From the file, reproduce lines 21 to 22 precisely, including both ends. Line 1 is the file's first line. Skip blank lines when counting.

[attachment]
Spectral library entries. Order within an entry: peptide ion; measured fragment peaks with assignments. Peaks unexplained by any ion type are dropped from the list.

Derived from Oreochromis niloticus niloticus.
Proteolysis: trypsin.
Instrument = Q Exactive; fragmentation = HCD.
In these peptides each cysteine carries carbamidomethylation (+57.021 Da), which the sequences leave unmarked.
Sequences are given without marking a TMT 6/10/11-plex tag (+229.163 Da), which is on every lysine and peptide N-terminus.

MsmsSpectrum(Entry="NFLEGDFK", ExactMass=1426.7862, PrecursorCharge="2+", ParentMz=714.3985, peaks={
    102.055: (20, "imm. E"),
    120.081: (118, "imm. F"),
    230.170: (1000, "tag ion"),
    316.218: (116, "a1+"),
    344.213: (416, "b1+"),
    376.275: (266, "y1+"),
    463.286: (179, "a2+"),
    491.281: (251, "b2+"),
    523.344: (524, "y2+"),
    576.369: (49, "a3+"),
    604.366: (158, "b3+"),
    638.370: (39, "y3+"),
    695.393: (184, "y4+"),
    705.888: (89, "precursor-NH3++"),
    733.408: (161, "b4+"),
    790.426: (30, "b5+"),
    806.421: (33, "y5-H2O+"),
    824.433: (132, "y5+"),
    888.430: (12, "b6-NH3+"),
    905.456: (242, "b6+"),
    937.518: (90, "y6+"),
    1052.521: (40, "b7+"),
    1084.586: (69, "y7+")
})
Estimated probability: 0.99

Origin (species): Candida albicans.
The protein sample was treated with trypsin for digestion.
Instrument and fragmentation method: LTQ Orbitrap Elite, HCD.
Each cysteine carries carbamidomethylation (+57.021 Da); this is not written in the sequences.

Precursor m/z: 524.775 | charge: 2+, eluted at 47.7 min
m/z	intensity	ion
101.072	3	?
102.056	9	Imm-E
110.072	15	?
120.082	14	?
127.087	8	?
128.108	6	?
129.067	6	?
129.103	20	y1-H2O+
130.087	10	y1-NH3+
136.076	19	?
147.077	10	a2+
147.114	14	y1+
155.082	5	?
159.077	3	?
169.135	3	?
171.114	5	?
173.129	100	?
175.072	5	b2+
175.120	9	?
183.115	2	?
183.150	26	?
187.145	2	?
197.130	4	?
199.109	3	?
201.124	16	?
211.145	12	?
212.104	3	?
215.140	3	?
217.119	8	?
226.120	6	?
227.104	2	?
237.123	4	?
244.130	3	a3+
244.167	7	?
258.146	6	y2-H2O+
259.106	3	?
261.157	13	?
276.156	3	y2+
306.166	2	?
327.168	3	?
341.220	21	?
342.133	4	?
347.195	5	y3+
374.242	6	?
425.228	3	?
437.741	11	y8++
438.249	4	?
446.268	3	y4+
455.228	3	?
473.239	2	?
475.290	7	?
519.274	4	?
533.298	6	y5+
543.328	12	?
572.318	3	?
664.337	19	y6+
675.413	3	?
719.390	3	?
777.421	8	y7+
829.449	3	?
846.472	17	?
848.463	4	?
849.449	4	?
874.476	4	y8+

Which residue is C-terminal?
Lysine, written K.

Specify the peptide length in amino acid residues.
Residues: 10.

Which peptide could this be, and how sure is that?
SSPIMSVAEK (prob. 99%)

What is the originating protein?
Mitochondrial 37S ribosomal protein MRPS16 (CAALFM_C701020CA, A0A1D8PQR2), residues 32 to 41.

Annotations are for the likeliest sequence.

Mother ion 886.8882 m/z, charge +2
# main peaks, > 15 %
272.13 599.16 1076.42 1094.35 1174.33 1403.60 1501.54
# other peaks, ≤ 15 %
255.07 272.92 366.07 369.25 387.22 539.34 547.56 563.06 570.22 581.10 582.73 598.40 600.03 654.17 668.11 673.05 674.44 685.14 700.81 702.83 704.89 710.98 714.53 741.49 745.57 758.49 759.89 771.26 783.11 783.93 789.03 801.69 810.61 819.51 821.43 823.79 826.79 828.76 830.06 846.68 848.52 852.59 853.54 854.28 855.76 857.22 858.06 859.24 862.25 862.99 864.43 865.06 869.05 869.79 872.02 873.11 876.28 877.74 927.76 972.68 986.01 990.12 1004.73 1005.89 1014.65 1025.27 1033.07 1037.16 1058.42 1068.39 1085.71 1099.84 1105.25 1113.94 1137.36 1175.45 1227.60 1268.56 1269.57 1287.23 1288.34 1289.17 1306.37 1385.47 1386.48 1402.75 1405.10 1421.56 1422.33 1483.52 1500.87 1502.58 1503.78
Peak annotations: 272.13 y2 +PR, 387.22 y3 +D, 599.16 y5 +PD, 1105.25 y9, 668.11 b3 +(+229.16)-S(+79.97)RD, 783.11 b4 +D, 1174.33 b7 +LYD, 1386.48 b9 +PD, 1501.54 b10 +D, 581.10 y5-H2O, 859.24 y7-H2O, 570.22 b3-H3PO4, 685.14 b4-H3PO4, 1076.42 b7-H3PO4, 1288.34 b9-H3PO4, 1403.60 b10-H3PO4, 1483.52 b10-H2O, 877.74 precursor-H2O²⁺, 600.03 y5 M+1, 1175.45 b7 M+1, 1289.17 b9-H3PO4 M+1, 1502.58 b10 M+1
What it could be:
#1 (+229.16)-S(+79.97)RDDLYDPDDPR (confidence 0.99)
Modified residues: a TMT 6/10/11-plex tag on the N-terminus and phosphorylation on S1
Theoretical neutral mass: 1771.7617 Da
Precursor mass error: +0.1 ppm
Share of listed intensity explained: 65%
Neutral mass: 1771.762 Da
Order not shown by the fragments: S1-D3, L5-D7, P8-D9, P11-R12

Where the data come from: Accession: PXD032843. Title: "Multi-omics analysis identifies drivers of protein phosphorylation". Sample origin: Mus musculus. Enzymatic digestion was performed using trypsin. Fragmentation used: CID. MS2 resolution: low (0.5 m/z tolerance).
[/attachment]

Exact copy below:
    705.888: (89, "precursor-NH3++"),
    733.408: (161, "b4+"),